Having perhaps watched ExistenZ too many times and desperate for attention, as all eyes are now on Meta’s Quest and Sony’s PS VR platforms, Oculus Quest co-founder Palmer Luckey revealed a headset that could kill you in real life.
Yes, “if you die in the game, you die in real life” is the concept of Palmer Luckey’s newest VR headset, which looks designed to just make people talk about Luckey again – or the metaverse, or whatever. Considering more than 1 in 4 VR users experience extreme motion sickness, this concept seems like overkill, doesn’t it? But let’s see what it aims to do.
Starting a post on his personal blog talking about the popular Sword Art Online and reminiscing about the birth of Oculus Rift, Luckey goes on to reveal his newest VR headset, a wearable designed to kill.
“But that isn’t what you are here for. You want NerveGear, the incredible device that perfectly recreates reality using a direct neural interface that is also capable of killing the user. The idea of tying your real life to your virtual avatar has always fascinated me – you instantly raise the stakes to the maximum level and force people to fundamentally rethink how they interact with the virtual world and the players inside it. Pumped up graphics might make a game look more real, but only the threat of serious consequences can make a game feel real to you and every other person in the game. This is an area of videogame mechanics that has never been explored, despite the long history of real-world sports revolving around similar stakes,” he teases.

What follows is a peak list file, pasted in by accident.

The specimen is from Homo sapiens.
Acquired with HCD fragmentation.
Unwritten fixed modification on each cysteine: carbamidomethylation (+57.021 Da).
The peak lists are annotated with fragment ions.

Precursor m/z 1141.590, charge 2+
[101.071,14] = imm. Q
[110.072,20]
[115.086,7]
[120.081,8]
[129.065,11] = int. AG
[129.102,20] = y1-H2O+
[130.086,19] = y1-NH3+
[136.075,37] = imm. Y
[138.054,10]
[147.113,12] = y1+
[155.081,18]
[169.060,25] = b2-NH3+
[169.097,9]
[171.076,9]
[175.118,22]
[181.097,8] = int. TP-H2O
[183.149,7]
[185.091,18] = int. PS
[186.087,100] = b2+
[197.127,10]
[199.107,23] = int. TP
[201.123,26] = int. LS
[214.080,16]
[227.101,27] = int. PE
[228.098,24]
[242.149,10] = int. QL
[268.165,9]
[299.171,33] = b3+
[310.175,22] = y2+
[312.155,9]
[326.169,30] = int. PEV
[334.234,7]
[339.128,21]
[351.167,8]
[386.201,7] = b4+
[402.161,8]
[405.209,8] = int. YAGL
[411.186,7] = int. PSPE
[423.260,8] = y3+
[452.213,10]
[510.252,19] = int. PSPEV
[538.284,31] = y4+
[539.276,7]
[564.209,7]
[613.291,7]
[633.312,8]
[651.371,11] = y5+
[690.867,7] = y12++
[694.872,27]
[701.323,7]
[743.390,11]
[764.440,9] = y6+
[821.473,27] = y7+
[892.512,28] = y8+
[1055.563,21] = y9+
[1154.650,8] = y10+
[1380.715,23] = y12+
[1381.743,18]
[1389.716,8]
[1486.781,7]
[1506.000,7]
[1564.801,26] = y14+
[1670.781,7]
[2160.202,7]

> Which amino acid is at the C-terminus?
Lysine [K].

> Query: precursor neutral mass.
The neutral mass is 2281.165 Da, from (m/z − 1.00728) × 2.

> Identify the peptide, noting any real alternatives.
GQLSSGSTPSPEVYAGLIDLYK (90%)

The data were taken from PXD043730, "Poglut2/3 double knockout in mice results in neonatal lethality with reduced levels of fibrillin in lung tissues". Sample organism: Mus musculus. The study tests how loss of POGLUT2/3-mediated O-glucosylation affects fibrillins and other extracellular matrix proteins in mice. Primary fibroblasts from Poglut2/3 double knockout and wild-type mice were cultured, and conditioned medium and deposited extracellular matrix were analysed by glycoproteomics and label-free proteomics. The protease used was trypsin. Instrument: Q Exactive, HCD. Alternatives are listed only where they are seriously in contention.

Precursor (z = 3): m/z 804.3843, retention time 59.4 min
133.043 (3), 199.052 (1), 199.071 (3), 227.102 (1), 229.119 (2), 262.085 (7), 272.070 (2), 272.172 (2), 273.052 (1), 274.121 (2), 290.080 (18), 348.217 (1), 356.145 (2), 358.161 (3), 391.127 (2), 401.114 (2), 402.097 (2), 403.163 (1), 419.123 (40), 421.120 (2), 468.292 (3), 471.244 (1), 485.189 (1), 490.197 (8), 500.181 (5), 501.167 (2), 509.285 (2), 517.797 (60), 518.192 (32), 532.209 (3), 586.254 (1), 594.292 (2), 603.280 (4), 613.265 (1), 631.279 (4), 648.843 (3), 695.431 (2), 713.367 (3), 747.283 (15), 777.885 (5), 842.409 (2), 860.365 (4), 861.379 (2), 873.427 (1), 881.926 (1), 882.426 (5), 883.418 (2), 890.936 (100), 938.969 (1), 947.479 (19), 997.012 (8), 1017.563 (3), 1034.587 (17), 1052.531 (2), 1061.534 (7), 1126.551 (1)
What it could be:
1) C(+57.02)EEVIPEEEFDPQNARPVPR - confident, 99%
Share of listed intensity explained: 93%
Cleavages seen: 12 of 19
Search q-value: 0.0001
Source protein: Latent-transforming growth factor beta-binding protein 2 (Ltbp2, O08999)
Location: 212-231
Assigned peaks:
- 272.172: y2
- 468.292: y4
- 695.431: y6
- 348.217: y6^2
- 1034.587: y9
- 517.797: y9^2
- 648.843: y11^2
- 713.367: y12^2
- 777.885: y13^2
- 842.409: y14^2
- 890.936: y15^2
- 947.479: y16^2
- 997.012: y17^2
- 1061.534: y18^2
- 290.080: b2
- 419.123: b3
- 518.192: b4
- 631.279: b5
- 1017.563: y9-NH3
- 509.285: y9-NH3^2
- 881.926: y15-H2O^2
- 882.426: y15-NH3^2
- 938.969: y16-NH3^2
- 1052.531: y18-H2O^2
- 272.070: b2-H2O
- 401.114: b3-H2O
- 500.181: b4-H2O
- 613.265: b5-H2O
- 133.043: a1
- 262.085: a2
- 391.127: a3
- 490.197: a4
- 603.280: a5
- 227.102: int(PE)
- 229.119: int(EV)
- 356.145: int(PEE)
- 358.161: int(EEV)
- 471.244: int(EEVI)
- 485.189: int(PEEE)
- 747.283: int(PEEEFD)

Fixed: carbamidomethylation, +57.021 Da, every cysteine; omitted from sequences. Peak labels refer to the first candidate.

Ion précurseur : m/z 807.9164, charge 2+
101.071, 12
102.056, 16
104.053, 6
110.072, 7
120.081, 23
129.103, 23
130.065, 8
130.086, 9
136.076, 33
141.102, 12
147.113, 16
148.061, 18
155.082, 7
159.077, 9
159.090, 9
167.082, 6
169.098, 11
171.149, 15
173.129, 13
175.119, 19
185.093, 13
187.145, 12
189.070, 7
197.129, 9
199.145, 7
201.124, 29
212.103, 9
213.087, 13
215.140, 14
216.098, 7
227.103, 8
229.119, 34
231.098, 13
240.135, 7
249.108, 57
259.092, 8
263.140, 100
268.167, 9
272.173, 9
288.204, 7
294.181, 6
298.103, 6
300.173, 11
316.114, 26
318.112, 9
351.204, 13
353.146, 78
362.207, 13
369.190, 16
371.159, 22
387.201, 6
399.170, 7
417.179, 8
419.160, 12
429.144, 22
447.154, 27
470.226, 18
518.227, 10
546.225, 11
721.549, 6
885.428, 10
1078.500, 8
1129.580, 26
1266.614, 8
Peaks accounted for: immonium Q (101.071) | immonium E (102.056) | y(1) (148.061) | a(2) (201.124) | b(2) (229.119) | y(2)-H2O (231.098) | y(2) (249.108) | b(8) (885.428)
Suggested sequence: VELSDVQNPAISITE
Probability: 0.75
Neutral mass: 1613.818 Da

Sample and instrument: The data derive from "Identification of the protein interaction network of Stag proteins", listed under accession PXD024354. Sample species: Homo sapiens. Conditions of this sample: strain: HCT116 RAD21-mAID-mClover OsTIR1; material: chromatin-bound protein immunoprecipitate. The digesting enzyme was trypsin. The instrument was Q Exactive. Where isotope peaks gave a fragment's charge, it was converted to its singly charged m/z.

He then goes on to sum up the issues with the VR industry today – mainly that people aren’t really interested in VR.
“The good news is that we are halfway to making a true NerveGear. The bad news is that so far, I have only figured out the half that kills you. The perfect-VR half of the equation is still many years out,” says Lucky
He then explained that in Sword Art Online, the NerveGear killer headset (pictured above) had a microwave emitter that could simply nuke the wearer’s headset. Since that technology isn’t here yet, Palmer Lucky used explosive charge modules on the headset, tied with a narrow-band photo sensor that can detect the game-over screen and, well, act accordingly.
Also read: Researchers Present A Virtual Reality Mask That Can Simulate Suffocation
He says that his system isn’t perfect yet and it’s “just a piece of office art” designed as a “thought-provoking reminder of unexplored avenues in game design”.
He concludes the blog post with a “See you in the metaverse” invite which seems even less appealing than Zuckerberg’s invitations to explore this “future” of the web.
Also read: Oculus Creator Palmer Lucky’s New Company Anduril Now Makes Drones with Warheads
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